Jen Wagner: Yeah. I think you absolutely are. I think as we continue this conversation moving forward about what does K-12 education look like? Things that, goodness gracious, Milton Friedman could never have imagined back when he started to pioneer this idea of school choice. It’s exciting, and it does lend to the conversation to topics like micro schooling or pods, which we’ve also polled every month since the beginning of the pandemic, learning pods or micro schools, that small still teacher led, in many cases, schooling experience that might or might not be happening inside of a school building. I think you see in this question, the answers are very reflective of a willingness to maybe go back into a school building, but you want to go back in there and you want to make sure your kids are in a really small learning environment.

They’re getting that one-on-one attention, so that they’re not getting lost in the shuffle. I think, again, we’re a little bit Pollyannish around here, right? Because we are advocates for school choice and we love new things, but there’s definitely an opening here to have that conversation with those 56% of parents who want that small learning environment, like what does that look like? How can we get you there? Maybe it’s in the public system, but maybe this is a kind of a clarion call to public schools that having 35 or 40 kids in a classroom is not what parents are looking for. Again, really exciting as we explore new types of schooling and also potentially get back to schooling the way we used to do it, but maybe that’s not the way we keep doing it.

Mike McShane: I would be really interested to see how responses to this had changed overtime and changed through the pandemic. Perhaps what comes to my mind, I know a few teachers and among them, one is a teacher at a charter school, one is a teacher at a private school. They’ve had the experience of going online and then back in-person, even over the course of the fall semester. Both of them noted that there were some students that they had in the classrooms that seemed to struggle quite a bit and they were worried when schools closed down again and they went back online and weren’t sure if they were going to get the help that they needed online and of those students… Most of those students, they said, there were some with difficult home environments that still struggled, but of the students that had attention at home, they came back leaps and bounds ahead of where they had been when schools closed down initially.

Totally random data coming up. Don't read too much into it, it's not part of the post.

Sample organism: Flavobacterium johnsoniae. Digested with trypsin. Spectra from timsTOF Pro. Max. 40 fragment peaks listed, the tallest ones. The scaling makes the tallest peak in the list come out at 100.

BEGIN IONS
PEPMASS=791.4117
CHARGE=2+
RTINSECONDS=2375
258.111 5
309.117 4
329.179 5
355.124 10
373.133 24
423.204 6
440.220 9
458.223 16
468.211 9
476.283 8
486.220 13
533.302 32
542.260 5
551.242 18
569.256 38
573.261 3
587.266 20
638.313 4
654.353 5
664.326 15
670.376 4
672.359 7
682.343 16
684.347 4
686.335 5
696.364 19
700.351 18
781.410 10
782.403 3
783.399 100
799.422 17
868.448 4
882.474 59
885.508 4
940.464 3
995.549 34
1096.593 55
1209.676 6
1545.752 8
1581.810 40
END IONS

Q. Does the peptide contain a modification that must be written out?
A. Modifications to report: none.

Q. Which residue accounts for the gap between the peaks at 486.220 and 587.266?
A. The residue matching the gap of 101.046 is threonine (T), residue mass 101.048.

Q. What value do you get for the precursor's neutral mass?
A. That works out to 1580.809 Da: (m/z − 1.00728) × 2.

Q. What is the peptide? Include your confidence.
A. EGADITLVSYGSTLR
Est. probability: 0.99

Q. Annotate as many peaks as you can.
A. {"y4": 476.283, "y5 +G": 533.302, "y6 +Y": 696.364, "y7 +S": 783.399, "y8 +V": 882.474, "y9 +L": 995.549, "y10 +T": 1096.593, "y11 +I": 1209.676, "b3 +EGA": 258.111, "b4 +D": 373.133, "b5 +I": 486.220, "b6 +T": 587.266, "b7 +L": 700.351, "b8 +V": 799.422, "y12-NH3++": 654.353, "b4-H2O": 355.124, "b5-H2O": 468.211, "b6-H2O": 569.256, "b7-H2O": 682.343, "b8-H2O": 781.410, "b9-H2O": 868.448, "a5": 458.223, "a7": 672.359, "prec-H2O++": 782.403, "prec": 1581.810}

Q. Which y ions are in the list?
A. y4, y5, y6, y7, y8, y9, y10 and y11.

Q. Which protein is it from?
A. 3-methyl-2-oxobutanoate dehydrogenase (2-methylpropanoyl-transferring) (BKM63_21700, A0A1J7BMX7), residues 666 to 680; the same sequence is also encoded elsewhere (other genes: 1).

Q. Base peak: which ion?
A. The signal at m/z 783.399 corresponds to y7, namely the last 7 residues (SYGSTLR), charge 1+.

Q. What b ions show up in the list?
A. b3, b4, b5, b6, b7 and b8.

They just attribute it to the one-on-one attention that they were able to receive. Even though school suddenly closed down again, we weren’t expecting it here in Indianapolis per se, or at least that’s not what schools were projecting at the beginning of the semester. Despite the schools being on their heels, the one-on-one attention helped the students a lot. I think parents and guardians of students in those kinds of situations would look in the long-term for learning environments where you can get as close to that individualized attention as possible. That’s going to be seen in small learning environments. I think perhaps the pandemic and our closures and going back… Hard to know to what degree. I’d be interested to see overtime, but I think it will increase demand for small classroom sizes even more than it already has been.

As we wrap this up, I want to talk about some of the trends that we’ve observed. We started putting these polls in the field back in February of 2020, which seems like a lifetime ago, but the trendlines… One survey poll question, do you feel things in K-12 education are generally going in the right direction or do you think they’re on the wrong track? But at the same time, we’ve been asking questions, like what do you think about education funding? Do you think funding is too high or too low? What do you think about teacher pay? Do you think teacher pay is… Do teachers deserve a pay increase or not? Those last two, we do an experiment where we don’t give people information. We just asked that question, but then we also say, “Well, this is how much teachers make,” then what do you think?

But it seems like in all three of these areas, the numbers have been trending downward, right? That fewer people think the education system is moving in the right direction. Fewer people think that we should spend more money on education. Fewer people think that teachers need a raise. I’d be interested in looking at that whole trajectory there, what do you all see? Is this the winter of our discontent? Is this a permanent thing where people’s opinions changed forever about this? Is it just that we’re in a pessimistic mood right now? I don’t know. What do you all think?